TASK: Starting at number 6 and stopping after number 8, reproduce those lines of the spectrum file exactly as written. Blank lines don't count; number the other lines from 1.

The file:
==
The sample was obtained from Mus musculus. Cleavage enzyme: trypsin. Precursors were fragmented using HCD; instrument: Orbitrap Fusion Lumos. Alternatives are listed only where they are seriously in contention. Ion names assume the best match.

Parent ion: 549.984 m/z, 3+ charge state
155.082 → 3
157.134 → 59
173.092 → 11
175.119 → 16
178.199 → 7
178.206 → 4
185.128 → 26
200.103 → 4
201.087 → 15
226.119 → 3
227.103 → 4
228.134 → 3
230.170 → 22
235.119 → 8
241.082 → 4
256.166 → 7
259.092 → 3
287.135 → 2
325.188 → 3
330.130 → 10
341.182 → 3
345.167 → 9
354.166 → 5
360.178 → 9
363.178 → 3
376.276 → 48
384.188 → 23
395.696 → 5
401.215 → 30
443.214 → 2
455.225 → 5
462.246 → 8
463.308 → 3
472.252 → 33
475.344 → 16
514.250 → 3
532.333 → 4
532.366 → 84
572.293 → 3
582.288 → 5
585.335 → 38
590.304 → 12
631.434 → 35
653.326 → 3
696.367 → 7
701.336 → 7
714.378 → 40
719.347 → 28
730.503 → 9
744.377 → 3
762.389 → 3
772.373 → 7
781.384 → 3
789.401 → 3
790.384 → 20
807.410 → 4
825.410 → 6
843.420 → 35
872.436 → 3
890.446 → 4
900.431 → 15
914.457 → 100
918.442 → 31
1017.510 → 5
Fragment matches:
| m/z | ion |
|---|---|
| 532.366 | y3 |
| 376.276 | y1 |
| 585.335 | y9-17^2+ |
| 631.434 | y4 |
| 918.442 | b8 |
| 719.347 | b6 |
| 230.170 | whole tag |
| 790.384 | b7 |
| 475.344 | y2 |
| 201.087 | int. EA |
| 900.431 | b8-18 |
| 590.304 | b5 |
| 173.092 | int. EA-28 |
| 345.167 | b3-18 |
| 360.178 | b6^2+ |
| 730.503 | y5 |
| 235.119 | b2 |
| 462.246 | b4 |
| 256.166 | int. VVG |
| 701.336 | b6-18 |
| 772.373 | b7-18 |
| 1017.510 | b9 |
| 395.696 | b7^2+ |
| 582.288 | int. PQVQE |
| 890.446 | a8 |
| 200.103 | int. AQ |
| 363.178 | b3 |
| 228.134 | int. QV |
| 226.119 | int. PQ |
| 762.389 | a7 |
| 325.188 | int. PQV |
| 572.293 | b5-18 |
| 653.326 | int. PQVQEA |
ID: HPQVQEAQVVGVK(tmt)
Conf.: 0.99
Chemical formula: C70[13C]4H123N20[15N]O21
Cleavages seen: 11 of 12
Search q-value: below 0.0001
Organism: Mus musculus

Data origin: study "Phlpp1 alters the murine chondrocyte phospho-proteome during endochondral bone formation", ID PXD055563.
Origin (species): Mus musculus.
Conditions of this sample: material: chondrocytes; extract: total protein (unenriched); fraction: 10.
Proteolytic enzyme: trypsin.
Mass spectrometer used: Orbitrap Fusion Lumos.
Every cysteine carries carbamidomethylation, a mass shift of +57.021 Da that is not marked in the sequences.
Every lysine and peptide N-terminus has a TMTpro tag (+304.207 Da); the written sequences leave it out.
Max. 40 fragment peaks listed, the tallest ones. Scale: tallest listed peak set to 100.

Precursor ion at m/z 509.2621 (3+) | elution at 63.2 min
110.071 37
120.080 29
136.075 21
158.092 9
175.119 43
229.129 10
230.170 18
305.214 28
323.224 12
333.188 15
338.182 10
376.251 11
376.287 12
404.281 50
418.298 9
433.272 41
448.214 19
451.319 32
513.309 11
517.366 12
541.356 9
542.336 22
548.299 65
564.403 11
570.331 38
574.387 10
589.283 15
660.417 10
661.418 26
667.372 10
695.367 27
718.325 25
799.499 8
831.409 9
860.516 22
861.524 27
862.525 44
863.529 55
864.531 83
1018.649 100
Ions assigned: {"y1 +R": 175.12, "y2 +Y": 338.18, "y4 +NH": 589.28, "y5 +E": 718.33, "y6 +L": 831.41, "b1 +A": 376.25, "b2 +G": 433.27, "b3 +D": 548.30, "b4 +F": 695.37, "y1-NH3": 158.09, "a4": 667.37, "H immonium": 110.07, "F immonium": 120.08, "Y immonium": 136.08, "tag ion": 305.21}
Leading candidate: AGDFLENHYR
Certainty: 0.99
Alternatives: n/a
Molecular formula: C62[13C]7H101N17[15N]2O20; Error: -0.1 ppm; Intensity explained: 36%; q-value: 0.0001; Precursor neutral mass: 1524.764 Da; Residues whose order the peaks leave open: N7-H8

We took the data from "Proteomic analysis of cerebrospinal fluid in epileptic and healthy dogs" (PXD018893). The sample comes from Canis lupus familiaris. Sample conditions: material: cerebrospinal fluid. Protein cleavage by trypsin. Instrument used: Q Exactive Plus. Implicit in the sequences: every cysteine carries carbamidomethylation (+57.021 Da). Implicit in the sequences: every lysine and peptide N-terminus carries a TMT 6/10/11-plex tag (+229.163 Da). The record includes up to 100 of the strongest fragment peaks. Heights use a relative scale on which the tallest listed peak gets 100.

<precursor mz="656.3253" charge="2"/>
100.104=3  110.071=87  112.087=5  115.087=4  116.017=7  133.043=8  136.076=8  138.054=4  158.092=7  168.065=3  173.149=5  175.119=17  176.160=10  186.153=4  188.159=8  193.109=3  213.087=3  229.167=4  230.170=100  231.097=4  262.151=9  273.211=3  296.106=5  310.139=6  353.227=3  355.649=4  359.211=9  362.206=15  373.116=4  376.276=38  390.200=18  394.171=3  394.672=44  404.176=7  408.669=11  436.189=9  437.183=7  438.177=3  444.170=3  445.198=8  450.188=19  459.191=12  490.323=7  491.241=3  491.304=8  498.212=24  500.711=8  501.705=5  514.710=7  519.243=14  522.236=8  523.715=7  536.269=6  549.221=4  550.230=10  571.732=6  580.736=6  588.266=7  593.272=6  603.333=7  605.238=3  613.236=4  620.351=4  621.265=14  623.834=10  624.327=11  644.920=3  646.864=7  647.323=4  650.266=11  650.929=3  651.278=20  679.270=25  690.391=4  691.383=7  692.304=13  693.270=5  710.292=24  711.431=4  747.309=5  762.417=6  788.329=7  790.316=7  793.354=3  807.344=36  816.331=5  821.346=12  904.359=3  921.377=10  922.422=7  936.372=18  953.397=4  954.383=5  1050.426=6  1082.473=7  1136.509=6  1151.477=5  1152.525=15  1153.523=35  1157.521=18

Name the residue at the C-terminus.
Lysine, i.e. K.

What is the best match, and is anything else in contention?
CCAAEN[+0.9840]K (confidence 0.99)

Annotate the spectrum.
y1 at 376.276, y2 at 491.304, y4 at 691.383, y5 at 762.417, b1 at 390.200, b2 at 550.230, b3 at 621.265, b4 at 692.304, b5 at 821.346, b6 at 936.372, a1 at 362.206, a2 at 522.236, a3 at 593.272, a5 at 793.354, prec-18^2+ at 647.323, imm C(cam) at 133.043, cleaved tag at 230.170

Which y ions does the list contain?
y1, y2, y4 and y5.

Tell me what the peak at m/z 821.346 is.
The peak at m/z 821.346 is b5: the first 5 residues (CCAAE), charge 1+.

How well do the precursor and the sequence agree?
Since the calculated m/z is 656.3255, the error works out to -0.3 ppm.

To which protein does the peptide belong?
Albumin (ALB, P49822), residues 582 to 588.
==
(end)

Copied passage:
175.119 → 16
178.199 → 7
178.206 → 4